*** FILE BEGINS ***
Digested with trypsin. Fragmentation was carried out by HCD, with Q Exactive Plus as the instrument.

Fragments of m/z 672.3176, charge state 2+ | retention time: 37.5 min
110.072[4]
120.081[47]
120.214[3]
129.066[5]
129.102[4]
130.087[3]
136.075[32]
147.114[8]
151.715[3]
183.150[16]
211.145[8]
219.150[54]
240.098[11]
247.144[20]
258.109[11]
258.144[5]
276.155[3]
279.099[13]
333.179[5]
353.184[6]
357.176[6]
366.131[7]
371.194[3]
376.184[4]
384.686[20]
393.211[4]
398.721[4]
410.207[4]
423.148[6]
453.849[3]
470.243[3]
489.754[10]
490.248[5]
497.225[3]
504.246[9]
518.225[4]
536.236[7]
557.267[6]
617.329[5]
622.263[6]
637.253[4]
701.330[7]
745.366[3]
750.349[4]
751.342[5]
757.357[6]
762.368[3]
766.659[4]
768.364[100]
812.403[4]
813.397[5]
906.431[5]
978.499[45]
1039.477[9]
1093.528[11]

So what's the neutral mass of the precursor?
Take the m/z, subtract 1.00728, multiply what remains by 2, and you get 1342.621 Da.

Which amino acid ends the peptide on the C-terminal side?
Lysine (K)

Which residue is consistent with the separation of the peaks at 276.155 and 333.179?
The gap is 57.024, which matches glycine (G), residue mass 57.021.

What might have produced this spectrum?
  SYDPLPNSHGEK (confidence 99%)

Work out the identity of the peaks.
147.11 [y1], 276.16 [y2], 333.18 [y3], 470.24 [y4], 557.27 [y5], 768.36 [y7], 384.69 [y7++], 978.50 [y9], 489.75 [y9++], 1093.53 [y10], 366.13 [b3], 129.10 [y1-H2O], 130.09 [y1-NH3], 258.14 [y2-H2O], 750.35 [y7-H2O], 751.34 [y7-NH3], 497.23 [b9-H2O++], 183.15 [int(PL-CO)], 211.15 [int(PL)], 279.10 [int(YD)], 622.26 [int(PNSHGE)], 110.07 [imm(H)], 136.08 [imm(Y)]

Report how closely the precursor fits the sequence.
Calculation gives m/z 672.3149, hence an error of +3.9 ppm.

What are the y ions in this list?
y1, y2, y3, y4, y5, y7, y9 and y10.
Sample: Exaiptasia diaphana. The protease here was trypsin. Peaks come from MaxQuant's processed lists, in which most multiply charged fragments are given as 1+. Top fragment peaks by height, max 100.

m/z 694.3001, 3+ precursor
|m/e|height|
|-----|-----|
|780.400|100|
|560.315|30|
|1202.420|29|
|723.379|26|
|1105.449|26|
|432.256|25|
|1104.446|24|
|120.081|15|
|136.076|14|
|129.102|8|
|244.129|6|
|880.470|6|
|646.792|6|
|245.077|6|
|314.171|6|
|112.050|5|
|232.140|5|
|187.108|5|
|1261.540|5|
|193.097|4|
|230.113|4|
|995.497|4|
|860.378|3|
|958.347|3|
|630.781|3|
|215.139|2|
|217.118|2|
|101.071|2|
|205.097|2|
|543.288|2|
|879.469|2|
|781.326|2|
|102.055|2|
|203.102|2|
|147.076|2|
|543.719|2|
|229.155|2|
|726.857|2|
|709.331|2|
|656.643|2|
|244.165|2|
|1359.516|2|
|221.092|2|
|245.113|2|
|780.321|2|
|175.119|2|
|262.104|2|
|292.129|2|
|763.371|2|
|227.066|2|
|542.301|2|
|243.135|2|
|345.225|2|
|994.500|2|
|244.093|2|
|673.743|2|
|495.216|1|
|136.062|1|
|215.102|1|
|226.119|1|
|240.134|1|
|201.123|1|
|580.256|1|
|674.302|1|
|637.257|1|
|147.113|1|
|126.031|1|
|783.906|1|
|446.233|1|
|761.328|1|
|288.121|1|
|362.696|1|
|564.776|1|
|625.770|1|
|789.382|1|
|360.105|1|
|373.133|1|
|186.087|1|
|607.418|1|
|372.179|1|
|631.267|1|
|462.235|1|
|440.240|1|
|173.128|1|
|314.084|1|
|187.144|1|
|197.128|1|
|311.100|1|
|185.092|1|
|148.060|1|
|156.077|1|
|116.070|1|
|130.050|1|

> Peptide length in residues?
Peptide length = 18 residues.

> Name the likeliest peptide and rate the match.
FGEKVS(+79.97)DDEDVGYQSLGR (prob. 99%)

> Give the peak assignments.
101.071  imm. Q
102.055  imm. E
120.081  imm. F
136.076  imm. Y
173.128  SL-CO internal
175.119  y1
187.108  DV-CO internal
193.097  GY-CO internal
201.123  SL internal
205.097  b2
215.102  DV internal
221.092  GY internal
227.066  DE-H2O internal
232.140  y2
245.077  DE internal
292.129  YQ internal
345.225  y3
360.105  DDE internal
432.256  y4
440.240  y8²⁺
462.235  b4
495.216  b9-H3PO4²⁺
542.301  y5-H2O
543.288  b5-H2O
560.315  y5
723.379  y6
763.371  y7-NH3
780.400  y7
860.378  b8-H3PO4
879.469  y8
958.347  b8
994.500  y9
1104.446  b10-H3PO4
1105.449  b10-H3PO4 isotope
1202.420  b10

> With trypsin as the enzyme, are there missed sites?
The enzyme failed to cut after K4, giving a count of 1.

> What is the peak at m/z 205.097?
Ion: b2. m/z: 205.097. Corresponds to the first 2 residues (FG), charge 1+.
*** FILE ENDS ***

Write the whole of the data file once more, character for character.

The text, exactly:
Digested with trypsin. Fragmentation was carried out by HCD, with Q Exactive Plus as the instrument.

Fragments of m/z 672.3176, charge state 2+ | retention time: 37.5 min
110.072[4]
120.081[47]
120.214[3]
129.066[5]
129.102[4]
130.087[3]
136.075[32]
147.114[8]
151.715[3]
183.150[16]
211.145[8]
219.150[54]
240.098[11]
247.144[20]
258.109[11]
258.144[5]
276.155[3]
279.099[13]
333.179[5]
353.184[6]
357.176[6]
366.131[7]
371.194[3]
376.184[4]
384.686[20]
393.211[4]
398.721[4]
410.207[4]
423.148[6]
453.849[3]
470.243[3]
489.754[10]
490.248[5]
497.225[3]
504.246[9]
518.225[4]
536.236[7]
557.267[6]
617.329[5]
622.263[6]
637.253[4]
701.330[7]
745.366[3]
750.349[4]
751.342[5]
757.357[6]
762.368[3]
766.659[4]
768.364[100]
812.403[4]
813.397[5]
906.431[5]
978.499[45]
1039.477[9]
1093.528[11]

So what's the neutral mass of the precursor?
Take the m/z, subtract 1.00728, multiply what remains by 2, and you get 1342.621 Da.

Which amino acid ends the peptide on the C-terminal side?
Lysine (K)

Which residue is consistent with the separation of the peaks at 276.155 and 333.179?
The gap is 57.024, which matches glycine (G), residue mass 57.021.

What might have produced this spectrum?
  SYDPLPNSHGEK (confidence 99%)

Work out the identity of the peaks.
147.11 [y1], 276.16 [y2], 333.18 [y3], 470.24 [y4], 557.27 [y5], 768.36 [y7], 384.69 [y7++], 978.50 [y9], 489.75 [y9++], 1093.53 [y10], 366.13 [b3], 129.10 [y1-H2O], 130.09 [y1-NH3], 258.14 [y2-H2O], 750.35 [y7-H2O], 751.34 [y7-NH3], 497.23 [b9-H2O++], 183.15 [int(PL-CO)], 211.15 [int(PL)], 279.10 [int(YD)], 622.26 [int(PNSHGE)], 110.07 [imm(H)], 136.08 [imm(Y)]

Report how closely the precursor fits the sequence.
Calculation gives m/z 672.3149, hence an error of +3.9 ppm.

What are the y ions in this list?
y1, y2, y3, y4, y5, y7, y9 and y10.
Sample: Exaiptasia diaphana. The protease here was trypsin. Peaks come from MaxQuant's processed lists, in which most multiply charged fragments are given as 1+. Top fragment peaks by height, max 100.

m/z 694.3001, 3+ precursor
|m/e|height|
|-----|-----|
|780.400|100|
|560.315|30|
|1202.420|29|
|723.379|26|
|1105.449|26|
|432.256|25|
|1104.446|24|
|120.081|15|
|136.076|14|
|129.102|8|
|244.129|6|
|880.470|6|
|646.792|6|
|245.077|6|
|314.171|6|
|112.050|5|
|232.140|5|
|187.108|5|
|1261.540|5|
|193.097|4|
|230.113|4|
|995.497|4|
|860.378|3|
|958.347|3|
|630.781|3|
|215.139|2|
|217.118|2|
|101.071|2|
|205.097|2|
|543.288|2|
|879.469|2|
|781.326|2|
|102.055|2|
|203.102|2|
|147.076|2|
|543.719|2|
|229.155|2|
|726.857|2|
|709.331|2|
|656.643|2|
|244.165|2|
|1359.516|2|
|221.092|2|
|245.113|2|
|780.321|2|
|175.119|2|
|262.104|2|
|292.129|2|
|763.371|2|
|227.066|2|
|542.301|2|
|243.135|2|
|345.225|2|
|994.500|2|
|244.093|2|
|673.743|2|
|495.216|1|
|136.062|1|
|215.102|1|
|226.119|1|
|240.134|1|
|201.123|1|
|580.256|1|
|674.302|1|
|637.257|1|
|147.113|1|
|126.031|1|
|783.906|1|
|446.233|1|
|761.328|1|
|288.121|1|
|362.696|1|
|564.776|1|
|625.770|1|
|789.382|1|
|360.105|1|
|373.133|1|
|186.087|1|
|607.418|1|
|372.179|1|
|631.267|1|
|462.235|1|
|440.240|1|
|173.128|1|
|314.084|1|
|187.144|1|
|197.128|1|
|311.100|1|
|185.092|1|
|148.060|1|
|156.077|1|
|116.070|1|
|130.050|1|

> Peptide length in residues?
Peptide length = 18 residues.

> Name the likeliest peptide and rate the match.
FGEKVS(+79.97)DDEDVGYQSLGR (prob. 99%)

> Give the peak assignments.
101.071  imm. Q
102.055  imm. E
120.081  imm. F
136.076  imm. Y
173.128  SL-CO internal
175.119  y1
187.108  DV-CO internal
193.097  GY-CO internal
201.123  SL internal
205.097  b2
215.102  DV internal
221.092  GY internal
227.066  DE-H2O internal
232.140  y2
245.077  DE internal
292.129  YQ internal
345.225  y3
360.105  DDE internal
432.256  y4
440.240  y8²⁺
462.235  b4
495.216  b9-H3PO4²⁺
542.301  y5-H2O
543.288  b5-H2O
560.315  y5
723.379  y6
763.371  y7-NH3
780.400  y7
860.378  b8-H3PO4
879.469  y8
958.347  b8
994.500  y9
1104.446  b10-H3PO4
1105.449  b10-H3PO4 isotope
1202.420  b10

> With trypsin as the enzyme, are there missed sites?
The enzyme failed to cut after K4, giving a count of 1.

> What is the peak at m/z 205.097?
Ion: b2. m/z: 205.097. Corresponds to the first 2 residues (FG), charge 1+.